The preferred treatment for chronic Lyme by many physicians and practitioners who advertise themselves as “Lyme-Literate” is the prolonged use of multiple-antibiotic cocktails with the intention of trying to hammer the infection into the ground for good. These treatments are also not supported by evidence and in fact evidence is available (1) (2) (3) (4) which points towards a significant amount of danger in engaging in this type of practice. The misuse of antibiotics in children may have an especially harmful effect (1).
Any Lyme patient who has received a prescription for one of these cocktails will likely recall the cringe on their pharmacists’ face when looking at the script. That is because pharmacists are well aware of the dangers of utilizing antibiotics for prolonged periods of time, as well as the potential for drug interactions due to polypharmacy.
So what is there to do?
The three factors involved that cause the long-lasting suffering endured by Lyme patients, and their solutions:
Borrelia and coinfections, and toxicity must be eradicated when possible. The reason we use the term remission is because the emerging evidence seems to indicate that some of these infections cannot in every case be completely elminated from the body. Borrelia in particular, because of its ability to hide behind a hardened, thick biofilm shell in a cystic state for decades, may not be possible to completely eliminate.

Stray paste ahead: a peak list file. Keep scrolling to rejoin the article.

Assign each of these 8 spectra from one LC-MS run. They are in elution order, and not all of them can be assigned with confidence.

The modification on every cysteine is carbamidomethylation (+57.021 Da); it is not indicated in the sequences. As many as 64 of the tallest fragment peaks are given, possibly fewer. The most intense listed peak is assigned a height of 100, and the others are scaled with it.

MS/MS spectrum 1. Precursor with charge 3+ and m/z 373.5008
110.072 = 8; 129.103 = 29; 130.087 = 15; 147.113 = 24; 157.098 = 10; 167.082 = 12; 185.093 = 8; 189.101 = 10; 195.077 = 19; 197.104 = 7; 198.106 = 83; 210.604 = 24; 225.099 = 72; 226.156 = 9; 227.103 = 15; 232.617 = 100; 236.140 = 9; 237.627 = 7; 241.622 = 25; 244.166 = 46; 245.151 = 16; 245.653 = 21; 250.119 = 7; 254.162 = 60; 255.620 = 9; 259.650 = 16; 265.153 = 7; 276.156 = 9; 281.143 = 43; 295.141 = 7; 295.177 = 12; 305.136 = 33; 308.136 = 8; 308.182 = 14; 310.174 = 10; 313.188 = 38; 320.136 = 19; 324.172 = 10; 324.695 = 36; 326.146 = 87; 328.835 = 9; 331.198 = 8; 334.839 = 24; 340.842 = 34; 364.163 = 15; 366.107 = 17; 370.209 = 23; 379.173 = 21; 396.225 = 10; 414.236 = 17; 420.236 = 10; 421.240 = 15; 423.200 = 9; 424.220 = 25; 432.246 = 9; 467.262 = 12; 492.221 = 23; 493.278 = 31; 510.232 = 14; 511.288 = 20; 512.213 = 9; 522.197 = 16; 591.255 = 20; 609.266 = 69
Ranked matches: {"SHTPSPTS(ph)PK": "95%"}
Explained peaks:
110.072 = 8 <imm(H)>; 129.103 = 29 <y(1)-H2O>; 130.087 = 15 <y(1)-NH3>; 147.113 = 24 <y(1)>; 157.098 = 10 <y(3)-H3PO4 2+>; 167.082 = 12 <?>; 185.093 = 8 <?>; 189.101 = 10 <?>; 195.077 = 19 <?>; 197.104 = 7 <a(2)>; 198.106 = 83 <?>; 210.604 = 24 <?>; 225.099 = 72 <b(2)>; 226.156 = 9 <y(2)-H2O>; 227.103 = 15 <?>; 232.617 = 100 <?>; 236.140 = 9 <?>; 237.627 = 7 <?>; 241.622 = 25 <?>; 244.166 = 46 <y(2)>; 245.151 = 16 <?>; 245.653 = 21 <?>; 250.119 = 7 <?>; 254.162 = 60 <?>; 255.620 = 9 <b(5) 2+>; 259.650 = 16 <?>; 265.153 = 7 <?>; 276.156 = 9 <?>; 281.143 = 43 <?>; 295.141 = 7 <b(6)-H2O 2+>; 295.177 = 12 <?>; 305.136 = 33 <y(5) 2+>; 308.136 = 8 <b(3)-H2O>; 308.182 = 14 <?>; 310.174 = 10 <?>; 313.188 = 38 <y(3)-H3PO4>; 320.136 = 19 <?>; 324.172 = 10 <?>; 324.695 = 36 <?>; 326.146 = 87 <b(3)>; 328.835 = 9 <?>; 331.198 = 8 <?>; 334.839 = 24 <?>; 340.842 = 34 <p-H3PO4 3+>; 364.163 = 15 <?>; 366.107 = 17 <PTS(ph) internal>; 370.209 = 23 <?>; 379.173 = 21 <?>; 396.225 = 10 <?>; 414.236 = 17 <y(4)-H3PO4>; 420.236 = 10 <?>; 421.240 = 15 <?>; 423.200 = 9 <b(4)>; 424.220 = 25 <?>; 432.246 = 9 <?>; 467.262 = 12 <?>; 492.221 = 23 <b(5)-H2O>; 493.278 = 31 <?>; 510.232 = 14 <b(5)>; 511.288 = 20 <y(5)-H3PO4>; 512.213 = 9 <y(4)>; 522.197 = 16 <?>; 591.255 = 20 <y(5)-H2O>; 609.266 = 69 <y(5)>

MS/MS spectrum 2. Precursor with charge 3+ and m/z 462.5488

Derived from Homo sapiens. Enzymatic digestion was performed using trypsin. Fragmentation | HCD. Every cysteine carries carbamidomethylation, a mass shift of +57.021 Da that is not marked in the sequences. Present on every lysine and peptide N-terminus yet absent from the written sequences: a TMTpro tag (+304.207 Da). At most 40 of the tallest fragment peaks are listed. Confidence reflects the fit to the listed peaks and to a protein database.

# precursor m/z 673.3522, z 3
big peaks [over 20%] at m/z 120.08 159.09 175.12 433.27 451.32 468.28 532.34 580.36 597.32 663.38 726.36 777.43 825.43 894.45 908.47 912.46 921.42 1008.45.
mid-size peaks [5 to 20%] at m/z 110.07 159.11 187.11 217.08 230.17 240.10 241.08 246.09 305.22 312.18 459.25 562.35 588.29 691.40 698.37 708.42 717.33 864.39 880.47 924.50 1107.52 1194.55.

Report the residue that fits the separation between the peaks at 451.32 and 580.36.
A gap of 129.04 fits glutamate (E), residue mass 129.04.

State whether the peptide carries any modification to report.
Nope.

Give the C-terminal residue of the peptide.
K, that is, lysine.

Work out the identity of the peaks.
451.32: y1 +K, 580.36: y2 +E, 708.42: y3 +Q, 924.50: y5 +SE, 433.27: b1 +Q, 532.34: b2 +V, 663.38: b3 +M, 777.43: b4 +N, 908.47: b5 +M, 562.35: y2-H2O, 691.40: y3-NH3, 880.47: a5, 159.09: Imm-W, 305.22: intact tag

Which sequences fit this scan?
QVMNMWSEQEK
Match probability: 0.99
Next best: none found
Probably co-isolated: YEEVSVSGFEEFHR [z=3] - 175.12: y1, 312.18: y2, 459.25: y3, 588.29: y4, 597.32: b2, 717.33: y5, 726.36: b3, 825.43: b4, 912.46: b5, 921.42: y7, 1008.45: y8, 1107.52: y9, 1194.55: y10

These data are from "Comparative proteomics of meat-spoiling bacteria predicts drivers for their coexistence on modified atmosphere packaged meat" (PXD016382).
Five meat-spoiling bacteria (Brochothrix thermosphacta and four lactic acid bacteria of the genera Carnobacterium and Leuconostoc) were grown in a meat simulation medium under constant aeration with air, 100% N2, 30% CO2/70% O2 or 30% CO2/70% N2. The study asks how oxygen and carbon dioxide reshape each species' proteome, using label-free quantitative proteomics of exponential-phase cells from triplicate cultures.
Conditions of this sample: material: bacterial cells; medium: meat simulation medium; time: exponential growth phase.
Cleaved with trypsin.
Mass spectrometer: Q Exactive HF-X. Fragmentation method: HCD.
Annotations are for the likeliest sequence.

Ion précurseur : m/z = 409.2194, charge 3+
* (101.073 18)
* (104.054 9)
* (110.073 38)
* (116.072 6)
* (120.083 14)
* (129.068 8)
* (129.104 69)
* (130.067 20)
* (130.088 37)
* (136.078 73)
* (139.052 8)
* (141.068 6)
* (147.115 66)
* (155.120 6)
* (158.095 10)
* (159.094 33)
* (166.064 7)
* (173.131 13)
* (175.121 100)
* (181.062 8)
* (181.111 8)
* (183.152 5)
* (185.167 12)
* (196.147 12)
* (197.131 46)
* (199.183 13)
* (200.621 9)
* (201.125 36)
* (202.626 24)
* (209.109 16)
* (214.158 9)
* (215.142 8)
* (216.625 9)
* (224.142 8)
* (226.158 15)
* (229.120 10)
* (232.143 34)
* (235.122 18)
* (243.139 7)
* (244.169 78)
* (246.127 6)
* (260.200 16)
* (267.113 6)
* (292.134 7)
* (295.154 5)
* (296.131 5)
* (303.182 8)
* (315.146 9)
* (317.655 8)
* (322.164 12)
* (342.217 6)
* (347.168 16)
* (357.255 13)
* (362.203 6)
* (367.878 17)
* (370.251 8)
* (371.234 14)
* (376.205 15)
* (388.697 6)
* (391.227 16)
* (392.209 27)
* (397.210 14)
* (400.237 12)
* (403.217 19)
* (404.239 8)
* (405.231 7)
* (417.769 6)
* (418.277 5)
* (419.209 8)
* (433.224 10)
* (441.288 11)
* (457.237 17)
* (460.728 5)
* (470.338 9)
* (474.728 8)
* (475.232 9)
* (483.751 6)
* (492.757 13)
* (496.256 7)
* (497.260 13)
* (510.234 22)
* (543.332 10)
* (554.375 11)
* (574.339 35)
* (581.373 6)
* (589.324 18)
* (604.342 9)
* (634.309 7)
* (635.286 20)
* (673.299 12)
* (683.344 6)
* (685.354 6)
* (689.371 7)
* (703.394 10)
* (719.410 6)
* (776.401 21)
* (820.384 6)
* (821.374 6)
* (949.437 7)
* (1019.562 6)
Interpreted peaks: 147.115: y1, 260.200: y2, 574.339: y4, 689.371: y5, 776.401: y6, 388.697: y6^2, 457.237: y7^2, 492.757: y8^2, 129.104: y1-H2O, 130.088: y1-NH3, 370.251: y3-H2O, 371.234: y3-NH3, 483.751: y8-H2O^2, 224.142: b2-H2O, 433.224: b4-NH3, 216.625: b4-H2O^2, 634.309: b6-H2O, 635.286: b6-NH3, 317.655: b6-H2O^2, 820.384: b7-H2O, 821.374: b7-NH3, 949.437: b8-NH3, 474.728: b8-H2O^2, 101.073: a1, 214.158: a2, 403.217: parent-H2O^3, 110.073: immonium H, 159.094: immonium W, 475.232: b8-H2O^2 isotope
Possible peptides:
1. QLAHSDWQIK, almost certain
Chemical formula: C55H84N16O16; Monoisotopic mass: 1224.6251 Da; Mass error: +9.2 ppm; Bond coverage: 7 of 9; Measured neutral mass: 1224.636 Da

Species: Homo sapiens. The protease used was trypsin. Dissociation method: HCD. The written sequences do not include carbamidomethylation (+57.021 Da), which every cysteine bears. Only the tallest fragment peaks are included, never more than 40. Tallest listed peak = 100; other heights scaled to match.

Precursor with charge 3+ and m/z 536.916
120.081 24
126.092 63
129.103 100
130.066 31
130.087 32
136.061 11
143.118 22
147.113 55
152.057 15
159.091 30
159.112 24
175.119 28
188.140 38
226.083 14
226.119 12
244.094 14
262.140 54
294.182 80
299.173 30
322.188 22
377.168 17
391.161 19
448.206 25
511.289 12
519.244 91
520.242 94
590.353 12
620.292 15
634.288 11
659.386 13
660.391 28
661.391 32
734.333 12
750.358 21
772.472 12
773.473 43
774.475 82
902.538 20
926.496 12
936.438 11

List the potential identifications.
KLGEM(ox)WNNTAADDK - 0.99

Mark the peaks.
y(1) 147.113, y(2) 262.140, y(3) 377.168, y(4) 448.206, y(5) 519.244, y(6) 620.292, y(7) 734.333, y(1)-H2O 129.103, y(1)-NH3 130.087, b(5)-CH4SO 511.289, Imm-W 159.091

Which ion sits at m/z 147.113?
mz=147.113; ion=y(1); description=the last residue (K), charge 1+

Because chronic Lyme is a polymicrobial condition — not just one organism that causes the debilitating symptoms many patients experience, but a cohort of coinfections and environmental factors — merely using antibiotics by definition cannot be effective. In future posts I’ll describe each coinfection and comorbidity of chronic Lyme in detail.
Nonetheless, fight we must. Traditional Chinese medicine is exceptional at reducing infectious loads of bacteria, viruses, mold/fungi, parasites, and other metal & chemical toxicities. The botanical substances utilized for the last three thousand years in China have a long, safe and successful track record of dealing with even the worst infectious epidemics in human history and are uniquely suited to tackling these kinds of diseases today.
In future posts I’ll discuss some of the key ingredients we use to fight infections, how they are synergistically combined to increase their efficacy, and the latest research which documents how they work in scientific detail. Simply put because these are botanical medicines — plants which have evolved in some of the harshest climates and environments on Earth — they have developed the ability to fight chronic infections from multiple vectors at once and are able to get around the problem of antibiotic resistance.